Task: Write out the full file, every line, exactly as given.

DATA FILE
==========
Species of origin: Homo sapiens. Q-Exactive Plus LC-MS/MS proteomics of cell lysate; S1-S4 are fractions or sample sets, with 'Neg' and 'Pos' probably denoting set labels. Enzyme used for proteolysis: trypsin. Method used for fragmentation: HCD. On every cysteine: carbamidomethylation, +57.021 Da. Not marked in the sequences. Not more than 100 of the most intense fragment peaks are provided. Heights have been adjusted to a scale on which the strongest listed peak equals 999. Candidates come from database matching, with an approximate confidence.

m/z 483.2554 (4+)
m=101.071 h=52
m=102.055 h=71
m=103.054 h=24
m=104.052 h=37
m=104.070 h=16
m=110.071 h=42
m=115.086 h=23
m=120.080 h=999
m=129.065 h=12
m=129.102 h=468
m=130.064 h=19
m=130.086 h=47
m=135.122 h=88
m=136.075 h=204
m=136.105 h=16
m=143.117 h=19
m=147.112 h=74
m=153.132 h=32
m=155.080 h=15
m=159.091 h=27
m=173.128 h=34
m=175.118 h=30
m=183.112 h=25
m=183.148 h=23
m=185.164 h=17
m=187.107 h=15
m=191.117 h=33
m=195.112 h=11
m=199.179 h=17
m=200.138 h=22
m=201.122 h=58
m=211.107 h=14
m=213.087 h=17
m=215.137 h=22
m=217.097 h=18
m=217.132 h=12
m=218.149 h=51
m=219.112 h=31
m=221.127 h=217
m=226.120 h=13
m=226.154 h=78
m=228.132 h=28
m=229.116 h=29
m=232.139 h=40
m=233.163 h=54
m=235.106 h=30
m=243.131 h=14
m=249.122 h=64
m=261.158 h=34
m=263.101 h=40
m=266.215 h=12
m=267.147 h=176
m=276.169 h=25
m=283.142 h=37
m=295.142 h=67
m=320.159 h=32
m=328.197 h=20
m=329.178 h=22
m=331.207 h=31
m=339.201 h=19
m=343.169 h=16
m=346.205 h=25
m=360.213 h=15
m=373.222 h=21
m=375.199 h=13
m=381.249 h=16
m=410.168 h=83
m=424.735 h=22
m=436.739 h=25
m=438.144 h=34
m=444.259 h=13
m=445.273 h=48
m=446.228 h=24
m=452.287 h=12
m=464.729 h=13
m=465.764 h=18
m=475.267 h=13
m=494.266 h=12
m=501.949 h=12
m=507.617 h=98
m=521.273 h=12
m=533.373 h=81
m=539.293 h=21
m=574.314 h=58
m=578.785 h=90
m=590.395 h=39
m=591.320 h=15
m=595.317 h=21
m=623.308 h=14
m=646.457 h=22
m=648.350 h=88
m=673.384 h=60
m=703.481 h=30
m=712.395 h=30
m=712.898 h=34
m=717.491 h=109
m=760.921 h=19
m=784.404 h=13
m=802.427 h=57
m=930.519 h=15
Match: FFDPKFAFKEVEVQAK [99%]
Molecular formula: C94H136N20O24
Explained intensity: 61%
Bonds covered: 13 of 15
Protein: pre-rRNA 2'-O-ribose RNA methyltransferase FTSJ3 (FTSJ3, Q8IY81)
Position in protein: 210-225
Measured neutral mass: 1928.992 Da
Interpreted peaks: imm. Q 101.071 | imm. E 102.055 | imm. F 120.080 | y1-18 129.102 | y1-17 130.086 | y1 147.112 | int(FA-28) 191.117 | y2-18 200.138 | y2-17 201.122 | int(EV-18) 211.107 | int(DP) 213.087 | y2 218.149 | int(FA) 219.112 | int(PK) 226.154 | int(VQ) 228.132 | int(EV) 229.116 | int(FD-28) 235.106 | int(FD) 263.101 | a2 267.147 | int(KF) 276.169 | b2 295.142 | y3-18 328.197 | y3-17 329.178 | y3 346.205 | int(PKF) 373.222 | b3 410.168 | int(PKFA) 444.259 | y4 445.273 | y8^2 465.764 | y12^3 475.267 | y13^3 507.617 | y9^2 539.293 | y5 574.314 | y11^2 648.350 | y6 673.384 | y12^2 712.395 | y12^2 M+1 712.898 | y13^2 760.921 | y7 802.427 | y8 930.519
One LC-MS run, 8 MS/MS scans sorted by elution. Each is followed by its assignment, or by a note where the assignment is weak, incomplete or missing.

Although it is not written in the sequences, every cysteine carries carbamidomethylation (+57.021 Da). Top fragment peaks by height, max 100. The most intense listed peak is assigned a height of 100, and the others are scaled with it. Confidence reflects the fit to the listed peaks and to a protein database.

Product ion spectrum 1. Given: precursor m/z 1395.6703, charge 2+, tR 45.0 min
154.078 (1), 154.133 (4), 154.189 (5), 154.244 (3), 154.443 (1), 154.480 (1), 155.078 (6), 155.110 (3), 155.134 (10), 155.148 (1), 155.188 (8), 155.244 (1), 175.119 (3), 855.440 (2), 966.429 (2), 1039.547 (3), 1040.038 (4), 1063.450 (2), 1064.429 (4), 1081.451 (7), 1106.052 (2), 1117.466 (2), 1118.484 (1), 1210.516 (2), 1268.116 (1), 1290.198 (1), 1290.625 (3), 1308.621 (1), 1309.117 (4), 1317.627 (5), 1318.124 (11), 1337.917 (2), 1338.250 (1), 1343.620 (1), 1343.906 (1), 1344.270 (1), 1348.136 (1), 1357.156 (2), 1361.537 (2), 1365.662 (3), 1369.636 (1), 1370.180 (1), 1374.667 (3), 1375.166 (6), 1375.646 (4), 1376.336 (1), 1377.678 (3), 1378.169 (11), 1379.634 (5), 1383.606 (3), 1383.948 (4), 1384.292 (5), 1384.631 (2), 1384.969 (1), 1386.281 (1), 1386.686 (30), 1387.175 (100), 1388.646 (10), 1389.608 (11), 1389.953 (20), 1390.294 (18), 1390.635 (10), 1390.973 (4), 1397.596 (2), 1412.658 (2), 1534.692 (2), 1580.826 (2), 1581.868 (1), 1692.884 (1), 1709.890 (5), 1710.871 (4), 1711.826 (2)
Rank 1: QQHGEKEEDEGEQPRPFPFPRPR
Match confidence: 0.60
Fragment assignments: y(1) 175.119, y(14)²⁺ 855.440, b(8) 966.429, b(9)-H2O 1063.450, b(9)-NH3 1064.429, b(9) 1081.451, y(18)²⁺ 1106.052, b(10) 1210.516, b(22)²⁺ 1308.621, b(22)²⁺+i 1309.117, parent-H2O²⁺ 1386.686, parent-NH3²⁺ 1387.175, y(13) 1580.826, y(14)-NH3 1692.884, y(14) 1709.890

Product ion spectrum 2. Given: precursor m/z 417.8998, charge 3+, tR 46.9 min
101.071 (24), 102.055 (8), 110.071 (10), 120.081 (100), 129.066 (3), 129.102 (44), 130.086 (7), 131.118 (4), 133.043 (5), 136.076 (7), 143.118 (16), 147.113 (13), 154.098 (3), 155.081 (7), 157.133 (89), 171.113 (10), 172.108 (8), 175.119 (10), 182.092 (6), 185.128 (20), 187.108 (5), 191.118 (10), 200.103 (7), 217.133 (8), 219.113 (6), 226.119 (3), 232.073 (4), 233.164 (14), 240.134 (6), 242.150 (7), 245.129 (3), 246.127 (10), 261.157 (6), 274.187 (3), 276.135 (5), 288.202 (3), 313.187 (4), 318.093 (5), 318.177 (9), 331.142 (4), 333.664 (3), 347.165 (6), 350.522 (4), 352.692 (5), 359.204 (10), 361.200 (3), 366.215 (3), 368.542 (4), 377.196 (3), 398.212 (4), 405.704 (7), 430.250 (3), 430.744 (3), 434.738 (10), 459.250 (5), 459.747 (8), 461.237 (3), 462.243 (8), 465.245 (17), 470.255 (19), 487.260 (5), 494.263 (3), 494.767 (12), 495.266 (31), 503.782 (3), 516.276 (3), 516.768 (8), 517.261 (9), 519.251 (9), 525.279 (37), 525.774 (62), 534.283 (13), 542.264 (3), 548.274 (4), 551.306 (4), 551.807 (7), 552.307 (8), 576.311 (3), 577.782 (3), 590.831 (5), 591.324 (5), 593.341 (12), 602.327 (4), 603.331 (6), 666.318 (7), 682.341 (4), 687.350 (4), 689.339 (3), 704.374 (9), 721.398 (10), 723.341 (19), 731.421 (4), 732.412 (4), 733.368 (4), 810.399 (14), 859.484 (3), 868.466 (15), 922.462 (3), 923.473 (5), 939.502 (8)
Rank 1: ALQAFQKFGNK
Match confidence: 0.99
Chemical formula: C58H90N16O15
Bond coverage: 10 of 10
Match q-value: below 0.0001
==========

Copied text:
Species of origin: Homo sapiens. Q-Exactive Plus LC-MS/MS proteomics of cell lysate; S1-S4 are fractions or sample sets, with 'Neg' and 'Pos' probably denoting set labels. Enzyme used for proteolysis: trypsin. Method used for fragmentation: HCD. On every cysteine: carbamidomethylation, +57.021 Da. Not marked in the sequences. Not more than 100 of the most intense fragment peaks are provided. Heights have been adjusted to a scale on which the strongest listed peak equals 999. Candidates come from database matching, with an approximate confidence.

m/z 483.2554 (4+)
m=101.071 h=52
m=102.055 h=71
m=103.054 h=24
m=104.052 h=37
m=104.070 h=16
m=110.071 h=42
m=115.086 h=23
m=120.080 h=999
m=129.065 h=12
m=129.102 h=468
m=130.064 h=19
m=130.086 h=47
m=135.122 h=88
m=136.075 h=204
m=136.105 h=16
m=143.117 h=19
m=147.112 h=74
m=153.132 h=32
m=155.080 h=15
m=159.091 h=27
m=173.128 h=34
m=175.118 h=30
m=183.112 h=25
m=183.148 h=23
m=185.164 h=17
m=187.107 h=15
m=191.117 h=33
m=195.112 h=11
m=199.179 h=17
m=200.138 h=22
m=201.122 h=58
m=211.107 h=14
m=213.087 h=17
m=215.137 h=22
m=217.097 h=18
m=217.132 h=12
m=218.149 h=51
m=219.112 h=31
m=221.127 h=217
m=226.120 h=13
m=226.154 h=78
m=228.132 h=28
m=229.116 h=29
m=232.139 h=40
m=233.163 h=54
m=235.106 h=30
m=243.131 h=14
m=249.122 h=64
m=261.158 h=34
m=263.101 h=40
m=266.215 h=12
m=267.147 h=176
m=276.169 h=25
m=283.142 h=37
m=295.142 h=67
m=320.159 h=32
m=328.197 h=20
m=329.178 h=22
m=331.207 h=31
m=339.201 h=19
m=343.169 h=16
m=346.205 h=25
m=360.213 h=15
m=373.222 h=21
m=375.199 h=13
m=381.249 h=16
m=410.168 h=83
m=424.735 h=22
m=436.739 h=25
m=438.144 h=34
m=444.259 h=13
m=445.273 h=48
m=446.228 h=24
m=452.287 h=12
m=464.729 h=13
m=465.764 h=18
m=475.267 h=13
m=494.266 h=12
m=501.949 h=12
m=507.617 h=98
m=521.273 h=12
m=533.373 h=81
m=539.293 h=21
m=574.314 h=58
m=578.785 h=90
m=590.395 h=39
m=591.320 h=15
m=595.317 h=21
m=623.308 h=14
m=646.457 h=22
m=648.350 h=88
m=673.384 h=60
m=703.481 h=30
m=712.395 h=30
m=712.898 h=34
m=717.491 h=109
m=760.921 h=19
m=784.404 h=13
m=802.427 h=57
m=930.519 h=15
Match: FFDPKFAFKEVEVQAK [99%]
Molecular formula: C94H136N20O24
Explained intensity: 61%
Bonds covered: 13 of 15
Protein: pre-rRNA 2'-O-ribose RNA methyltransferase FTSJ3 (FTSJ3, Q8IY81)
Position in protein: 210-225
Measured neutral mass: 1928.992 Da
Interpreted peaks: imm. Q 101.071 | imm. E 102.055 | imm. F 120.080 | y1-18 129.102 | y1-17 130.086 | y1 147.112 | int(FA-28) 191.117 | y2-18 200.138 | y2-17 201.122 | int(EV-18) 211.107 | int(DP) 213.087 | y2 218.149 | int(FA) 219.112 | int(PK) 226.154 | int(VQ) 228.132 | int(EV) 229.116 | int(FD-28) 235.106 | int(FD) 263.101 | a2 267.147 | int(KF) 276.169 | b2 295.142 | y3-18 328.197 | y3-17 329.178 | y3 346.205 | int(PKF) 373.222 | b3 410.168 | int(PKFA) 444.259 | y4 445.273 | y8^2 465.764 | y12^3 475.267 | y13^3 507.617 | y9^2 539.293 | y5 574.314 | y11^2 648.350 | y6 673.384 | y12^2 712.395 | y12^2 M+1 712.898 | y13^2 760.921 | y7 802.427 | y8 930.519
One LC-MS run, 8 MS/MS scans sorted by elution. Each is followed by its assignment, or by a note where the assignment is weak, incomplete or missing.

Although it is not written in the sequences, every cysteine carries carbamidomethylation (+57.021 Da). Top fragment peaks by height, max 100. The most intense listed peak is assigned a height of 100, and the others are scaled with it. Confidence reflects the fit to the listed peaks and to a protein database.

Product ion spectrum 1. Given: precursor m/z 1395.6703, charge 2+, tR 45.0 min
154.078 (1), 154.133 (4), 154.189 (5), 154.244 (3), 154.443 (1), 154.480 (1), 155.078 (6), 155.110 (3), 155.134 (10), 155.148 (1), 155.188 (8), 155.244 (1), 175.119 (3), 855.440 (2), 966.429 (2), 1039.547 (3), 1040.038 (4), 1063.450 (2), 1064.429 (4), 1081.451 (7), 1106.052 (2), 1117.466 (2), 1118.484 (1), 1210.516 (2), 1268.116 (1), 1290.198 (1), 1290.625 (3), 1308.621 (1), 1309.117 (4), 1317.627 (5), 1318.124 (11), 1337.917 (2), 1338.250 (1), 1343.620 (1), 1343.906 (1), 1344.270 (1), 1348.136 (1), 1357.156 (2), 1361.537 (2), 1365.662 (3), 1369.636 (1), 1370.180 (1), 1374.667 (3), 1375.166 (6), 1375.646 (4), 1376.336 (1), 1377.678 (3), 1378.169 (11), 1379.634 (5), 1383.606 (3), 1383.948 (4), 1384.292 (5), 1384.631 (2), 1384.969 (1), 1386.281 (1), 1386.686 (30), 1387.175 (100), 1388.646 (10), 1389.608 (11), 1389.953 (20), 1390.294 (18), 1390.635 (10), 1390.973 (4), 1397.596 (2), 1412.658 (2), 1534.692 (2), 1580.826 (2), 1581.868 (1), 1692.884 (1), 1709.890 (5), 1710.871 (4), 1711.826 (2)
Rank 1: QQHGEKEEDEGEQPRPFPFPRPR
Match confidence: 0.60
Fragment assignments: y(1) 175.119, y(14)²⁺ 855.440, b(8) 966.429, b(9)-H2O 1063.450, b(9)-NH3 1064.429, b(9) 1081.451, y(18)²⁺ 1106.052, b(10) 1210.516, b(22)²⁺ 1308.621, b(22)²⁺+i 1309.117, parent-H2O²⁺ 1386.686, parent-NH3²⁺ 1387.175, y(13) 1580.826, y(14)-NH3 1692.884, y(14) 1709.890

Product ion spectrum 2. Given: precursor m/z 417.8998, charge 3+, tR 46.9 min
101.071 (24), 102.055 (8), 110.071 (10), 120.081 (100), 129.066 (3), 129.102 (44), 130.086 (7), 131.118 (4), 133.043 (5), 136.076 (7), 143.118 (16), 147.113 (13), 154.098 (3), 155.081 (7), 157.133 (89), 171.113 (10), 172.108 (8), 175.119 (10), 182.092 (6), 185.128 (20), 187.108 (5), 191.118 (10), 200.103 (7), 217.133 (8), 219.113 (6), 226.119 (3), 232.073 (4), 233.164 (14), 240.134 (6), 242.150 (7), 245.129 (3), 246.127 (10), 261.157 (6), 274.187 (3), 276.135 (5), 288.202 (3), 313.187 (4), 318.093 (5), 318.177 (9), 331.142 (4), 333.664 (3), 347.165 (6), 350.522 (4), 352.692 (5), 359.204 (10), 361.200 (3), 366.215 (3), 368.542 (4), 377.196 (3), 398.212 (4), 405.704 (7), 430.250 (3), 430.744 (3), 434.738 (10), 459.250 (5), 459.747 (8), 461.237 (3), 462.243 (8), 465.245 (17), 470.255 (19), 487.260 (5), 494.263 (3), 494.767 (12), 495.266 (31), 503.782 (3), 516.276 (3), 516.768 (8), 517.261 (9), 519.251 (9), 525.279 (37), 525.774 (62), 534.283 (13), 542.264 (3), 548.274 (4), 551.306 (4), 551.807 (7), 552.307 (8), 576.311 (3), 577.782 (3), 590.831 (5), 591.324 (5), 593.341 (12), 602.327 (4), 603.331 (6), 666.318 (7), 682.341 (4), 687.350 (4), 689.339 (3), 704.374 (9), 721.398 (10), 723.341 (19), 731.421 (4), 732.412 (4), 733.368 (4), 810.399 (14), 859.484 (3), 868.466 (15), 922.462 (3), 923.473 (5), 939.502 (8)
Rank 1: ALQAFQKFGNK
Match confidence: 0.99
Chemical formula: C58H90N16O15
Bond coverage: 10 of 10
Match q-value: below 0.0001